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Tasmania; My first Trip

Steep Hills and Learning Curves



The purpose of this blog is to encourage cycling in Australia for those who are no longer fit enough to cycle any distance. Since their introduction e-bikes have evolved to the point where millions of them have been sold in European countries and elsewhere in the World. Older people have taken to their bikes once again in droves. The benefits are huge to health and wellbeing, the environment as well as the economy. It feels so good to be out in the fresh air, cycling a few kilometers to pick up the milk and papers rather than taking the car. You can say hello to your neighbours with a smug eco-grin on your face and smell the flowers as you pass them by. Or you can go on a mini adventure on the bike as I have and will be doing for as long as I am able.
I hope one day that this blog will become an interactive website or part of an existing one where anyone can contribute to the information therein.

In 2016 when we came back from the Netherlands, where we had been spending the Tassie winter on our little sailboat cruising the canals and lakes and of course cycling the excellent bike routes, I missed our bike trips so much I decided to buy an electric bike. Electric because I am over 65 and the many hills in Tasmania are not condusive to easy bicycle touring. Tasmania is a very bumpy place.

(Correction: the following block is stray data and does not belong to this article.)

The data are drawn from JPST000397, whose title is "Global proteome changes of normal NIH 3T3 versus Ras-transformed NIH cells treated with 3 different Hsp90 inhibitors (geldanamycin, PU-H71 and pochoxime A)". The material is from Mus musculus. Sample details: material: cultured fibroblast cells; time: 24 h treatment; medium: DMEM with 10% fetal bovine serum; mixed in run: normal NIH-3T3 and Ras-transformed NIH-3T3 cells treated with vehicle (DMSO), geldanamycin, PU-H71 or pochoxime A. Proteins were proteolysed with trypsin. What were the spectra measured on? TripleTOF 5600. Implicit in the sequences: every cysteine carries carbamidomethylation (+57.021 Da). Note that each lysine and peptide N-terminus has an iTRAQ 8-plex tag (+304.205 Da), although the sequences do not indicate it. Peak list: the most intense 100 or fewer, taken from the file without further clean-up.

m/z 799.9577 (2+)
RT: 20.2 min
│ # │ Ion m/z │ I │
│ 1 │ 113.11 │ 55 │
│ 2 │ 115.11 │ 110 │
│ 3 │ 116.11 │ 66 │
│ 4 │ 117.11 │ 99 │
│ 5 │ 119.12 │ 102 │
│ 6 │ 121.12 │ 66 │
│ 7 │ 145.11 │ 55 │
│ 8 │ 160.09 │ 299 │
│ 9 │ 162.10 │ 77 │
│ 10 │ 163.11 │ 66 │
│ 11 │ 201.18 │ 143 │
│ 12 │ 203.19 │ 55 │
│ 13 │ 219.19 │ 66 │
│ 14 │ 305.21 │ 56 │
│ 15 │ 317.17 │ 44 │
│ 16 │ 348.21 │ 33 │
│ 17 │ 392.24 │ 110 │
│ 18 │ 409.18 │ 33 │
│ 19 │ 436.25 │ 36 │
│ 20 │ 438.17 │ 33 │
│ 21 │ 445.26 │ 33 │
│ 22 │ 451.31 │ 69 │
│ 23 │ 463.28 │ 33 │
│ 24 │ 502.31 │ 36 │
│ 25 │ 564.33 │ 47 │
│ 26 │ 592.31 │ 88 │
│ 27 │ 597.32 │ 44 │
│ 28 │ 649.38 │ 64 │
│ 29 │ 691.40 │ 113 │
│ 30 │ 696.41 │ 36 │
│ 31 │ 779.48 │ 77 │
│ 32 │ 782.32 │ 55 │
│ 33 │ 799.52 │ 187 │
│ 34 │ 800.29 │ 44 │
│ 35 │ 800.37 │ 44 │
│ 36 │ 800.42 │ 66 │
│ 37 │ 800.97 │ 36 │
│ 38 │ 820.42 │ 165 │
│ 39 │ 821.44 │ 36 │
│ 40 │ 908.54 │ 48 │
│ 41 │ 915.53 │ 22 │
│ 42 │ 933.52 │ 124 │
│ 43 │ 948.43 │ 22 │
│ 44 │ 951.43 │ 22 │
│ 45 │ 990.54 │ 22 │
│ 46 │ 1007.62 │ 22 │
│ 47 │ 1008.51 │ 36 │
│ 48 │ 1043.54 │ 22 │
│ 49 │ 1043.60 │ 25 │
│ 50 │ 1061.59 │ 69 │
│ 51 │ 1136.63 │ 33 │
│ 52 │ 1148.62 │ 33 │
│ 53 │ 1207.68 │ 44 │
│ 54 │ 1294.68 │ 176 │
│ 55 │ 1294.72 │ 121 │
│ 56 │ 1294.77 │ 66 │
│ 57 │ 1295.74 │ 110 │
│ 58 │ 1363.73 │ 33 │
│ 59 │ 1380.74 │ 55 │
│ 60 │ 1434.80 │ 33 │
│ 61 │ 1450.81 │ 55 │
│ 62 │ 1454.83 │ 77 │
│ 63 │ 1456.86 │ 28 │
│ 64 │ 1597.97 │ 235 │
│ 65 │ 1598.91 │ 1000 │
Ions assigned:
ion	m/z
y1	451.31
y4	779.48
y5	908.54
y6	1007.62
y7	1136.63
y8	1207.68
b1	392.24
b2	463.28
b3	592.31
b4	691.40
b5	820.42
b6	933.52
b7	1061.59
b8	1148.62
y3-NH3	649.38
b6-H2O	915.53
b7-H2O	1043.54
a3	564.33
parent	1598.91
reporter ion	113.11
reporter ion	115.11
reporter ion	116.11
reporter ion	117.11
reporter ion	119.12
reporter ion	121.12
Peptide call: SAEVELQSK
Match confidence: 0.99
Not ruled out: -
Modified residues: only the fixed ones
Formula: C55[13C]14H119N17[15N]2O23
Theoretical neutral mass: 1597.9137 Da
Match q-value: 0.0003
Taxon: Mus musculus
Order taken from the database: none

My bike is a Gepida Reptila step-through frame with Bosch motor, 4 power settings and very slick automatic Nuvinci gearbox which calculates continuously to determine the most efficient gear for the minimum effort.
I must admit I was bedazzled by the novelty of not having to change gears and always being in the right gear at traffic lights, so bought this bike after a short test ride around Hobart.
The bike was to be used for commuting around the Huon Valley without adding greenhouse gases to the atmosphere and this model does that job very well indeed. But, being a restless soul always on the lookout for opportunities to travel and explore, using any means of transport available from kayaks to sailboats to bicycles [and I have been known to use shanks pony as well], I soon began to wonder whether I could go further afield on my e-bike. I know that there are perhaps better e-bikes for touring and climbing hills but this one comes close to the best. I will leave it to you to do the research and decide on a bike that suits you, since performance, range and load carrying ability are improving all the time.

Successful e-bike touring depends on several variables that are interdependent on one another;

  1. Weight of the bike, the rider and the stuff you carry.
  2. Changes in elevation of your route.
  3. The capacity of your battery or Range.
  4. Location of recharge facilities for your battery [and your body].
  5. The Power of your motor [and your body] to get up very steep hills.